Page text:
When the Situation Is Desperate
What do you do when you’re in a bind and don’t know what to do? If the situation is desperate enough, you might well resort to desperate measures.
In 1990, a 26-year-old man by the name of Danny Simpson of Ottawa, Canada was in dire financial straits. He wasn’t quite sure what to do, but since his situation was desperate, he decided he should take desperate action. Simpson robbed a bank at gunpoint and made off with close to $6,000. But the police quickly apprehended Simpson and took him into custody. They confiscated his gun and locked him up. Sometime later, the Ottawa police discovered that the pistol Simpson had used was not a typical handgun, but an antique. Simpson owned a .45 caliber Colt semi-automatic pistol, one of only 100 made by the Ross Rifle Company in Quebec City in 1918. The pistol was worth upwards of $100,000, nearly 20 times the amount he had stolen from the bank. If Simpson had only known what he held in his hand, he wouldn't have gotten into this mess.
In the book of 2 Kings 4, we read about a woman whose situation was also desperate. Her husband had just died. As a widow in a patriarchal society, she would have been in a vulnerable situation. Her husband was gone. So was her money. And the creditor was coming to take her children away as slaves. Her situation is desperate. What should she do?
Robbing a bank was not an option. Of course there were no banks in those days, but even if there were, she would not have justified robbery as a solution to her situation, no matter how desperate it was. This is where the widow and Danny Simpson differed. But there was something they had in common with each other. The resources each needed were already in hand. Danny Simpson had an antique pistol that was quite valuable. But what did the widow have?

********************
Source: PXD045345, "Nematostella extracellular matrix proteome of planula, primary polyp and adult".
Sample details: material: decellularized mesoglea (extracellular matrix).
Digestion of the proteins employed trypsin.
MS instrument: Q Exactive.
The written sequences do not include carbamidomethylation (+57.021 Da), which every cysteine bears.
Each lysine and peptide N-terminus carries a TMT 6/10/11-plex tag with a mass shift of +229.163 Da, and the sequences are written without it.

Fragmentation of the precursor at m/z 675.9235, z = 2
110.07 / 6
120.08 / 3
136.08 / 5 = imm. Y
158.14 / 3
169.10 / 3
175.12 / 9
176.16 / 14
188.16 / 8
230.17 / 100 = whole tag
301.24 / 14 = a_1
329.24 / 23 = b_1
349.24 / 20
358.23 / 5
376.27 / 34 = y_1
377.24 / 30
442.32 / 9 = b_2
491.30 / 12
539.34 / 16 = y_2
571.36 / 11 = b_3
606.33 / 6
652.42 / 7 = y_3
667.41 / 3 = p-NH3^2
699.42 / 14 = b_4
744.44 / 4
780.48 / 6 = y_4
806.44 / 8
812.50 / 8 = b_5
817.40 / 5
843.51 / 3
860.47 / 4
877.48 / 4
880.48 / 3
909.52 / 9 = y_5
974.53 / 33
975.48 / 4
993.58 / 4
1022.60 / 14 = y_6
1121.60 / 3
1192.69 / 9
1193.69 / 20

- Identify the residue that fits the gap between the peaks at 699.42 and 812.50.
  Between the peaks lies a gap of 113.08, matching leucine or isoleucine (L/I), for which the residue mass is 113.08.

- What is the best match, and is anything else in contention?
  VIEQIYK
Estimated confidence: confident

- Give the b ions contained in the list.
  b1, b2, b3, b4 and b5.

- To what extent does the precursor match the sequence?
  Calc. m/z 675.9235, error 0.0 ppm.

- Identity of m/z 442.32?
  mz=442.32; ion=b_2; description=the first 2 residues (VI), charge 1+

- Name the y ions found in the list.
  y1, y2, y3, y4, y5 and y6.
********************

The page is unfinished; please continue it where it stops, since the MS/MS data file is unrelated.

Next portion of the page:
This was the question Elisha the prophet asked the widow when she came to him for help. All she had was a little pot of oil. What good was that? She was about to find out. Elisha told the widow to borrow as many vessels as she could, then pour the oil from her little jar into each of the borrowed vessels. When the widow ran out of vessels, she ran out of oil. But she was able to sell the oil, which provided enough money to satisfy the creditor with enough left over for her and her sons to live on.
That’s quite a story. But what does it mean for you and me? Maybe you’re in a situation that might be described as desperate. Maybe all you're holding onto is a handful of hope. But if God is who he says he is, and God can do what he says he'll do, then a little pot of oil, a handful of hope—maybe that's more than enough.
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